Among the issues most commonly discussed are individuality, the rights of the individual, the limits of legitimate government, morality, history, economics, government policy, science, business, education, health care, energy, and man-made global warming evaluations. My posts are aimed at thinking, intelligent individuals, whose comments are very welcome.

"No matter how vast your knowledge or how modest, it is your own mind that has to acquire it." Ayn Rand

09 January 2009

Environmental Effects of Increased Atmospheric Carbon Dioxide

I wish to direct my readers to an excellent review of the climate literature on the subjects of global temperature and climate related to the observed increase in atmospheric carbon dioxide which has occurred since 1870. The rate of increase in CO2 has been faster since about 1950 than it was before that date. This review by Arthur B. Robinson, Noah E. Robinson, and Willie Soon was published in the Journal of American Physicians and Surgeons (2007) 12, 79-90 and was entitled Environmental Effects of Increased Atmospheric Carbon Dioxide. Because the article was written for physicians, it is well aimed for my audience of intelligent people, who may very well not be up on the latest jargon of climatologists or all the details of the many ocean cycles, etc.

The first figure of the article shows the temperature measured at the surface of the Sargasso Sea, which is a large area of the Atlantic, over a 3,000 year period using isotope ratios of marine organisms left in the sediment. The average temperature of this period is drawn as a reference and it is seen that the height of Greek civilization occurred during a warm period with a maximum temperature about 2 degrees Centigrade warmer than the average temperature, that the Roman period corresponded to a temperature period very near average, that the Fall of Rome and the Dark Ages corresponded to a period in which the temperature dropped by about 1 degree Centigrade, followed by the Medival Climate Optimum during which conditions improved in Europe, followed again by a decrease called the Little Ice Age, followed again by a return to a very nearly average temperature, where we are today. The French and Indian War and the American Revolution were during the coldest parts of the Little Ice Age, with conditions few living Americans would prefer to those of the present near average temperature. This figure is shown below:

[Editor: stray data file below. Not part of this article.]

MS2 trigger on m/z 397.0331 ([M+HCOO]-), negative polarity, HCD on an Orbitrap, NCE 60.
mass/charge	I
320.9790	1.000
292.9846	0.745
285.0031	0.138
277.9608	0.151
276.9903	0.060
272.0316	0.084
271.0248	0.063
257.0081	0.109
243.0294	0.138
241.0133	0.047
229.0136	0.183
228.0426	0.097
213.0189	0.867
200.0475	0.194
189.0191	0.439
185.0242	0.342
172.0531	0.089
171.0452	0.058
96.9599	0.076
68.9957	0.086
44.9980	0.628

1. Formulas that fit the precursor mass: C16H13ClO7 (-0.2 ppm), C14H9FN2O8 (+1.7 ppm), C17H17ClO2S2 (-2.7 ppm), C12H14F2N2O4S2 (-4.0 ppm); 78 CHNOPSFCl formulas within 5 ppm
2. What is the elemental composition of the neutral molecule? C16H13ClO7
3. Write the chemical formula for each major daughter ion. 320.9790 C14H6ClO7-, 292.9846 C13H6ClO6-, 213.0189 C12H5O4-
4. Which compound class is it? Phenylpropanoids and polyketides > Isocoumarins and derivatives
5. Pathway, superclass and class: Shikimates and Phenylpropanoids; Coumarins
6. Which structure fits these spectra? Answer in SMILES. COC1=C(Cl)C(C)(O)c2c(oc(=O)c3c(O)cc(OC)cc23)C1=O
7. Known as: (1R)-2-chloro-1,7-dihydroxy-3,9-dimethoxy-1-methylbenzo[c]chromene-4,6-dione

They then show that the shortening of glaciers occurred well before increases in the atmospheric CO2 began. It began as a result of the warming ending the Little Ice Age. They show that the arctic temperature correlates very well back to 1880 with solar activity and does not correlate with atmospheric CO2. Then they show that the increase in annual mean surface temperature in the contiguous United States from 1880 to 2006 was 0.5 degree Centigrade per century. This is a temperature difference well within the 3 degree Centigrade variance over the last 3,000 years and one which few people would notice personally. A 0.5 C temperature increase is caused by an increase in solar activity of about 0.21% and the measured increase in solar activity from 1900 to 2000 was 0.19%.

During the recovery from the Little Ice Age, U.S. climate has improved with more rainfall, fewer tornadoes, and no increase in hurricane activity. Sea level has trended upward over the last 150 years at a rate of 7 inches per century. This sea level rise also began with the end of the Little Ice Age, rather than with the major increases in atmospheric CO2.

During the past 50 years, human use of hydrocarbons has increased 6-fold, but the increase in atmospheric CO2 has been only 22%. This increase in atmospheric CO2 has stimulated plant growth, which is good for both humans and other animals. Higher CO2 concentrations allow plants to grow faster and larger and to grow better in drier climates than otherwise. The Industrial Revolution has not only improved human life, but it has benefited plant life and the animals who depend upon plants. Increased warmth has also made life a bit easier for most plants and animals. The historical record of bursts in human civilizations also seems strongly to correlate with the warmer periods of the last 3,000 years.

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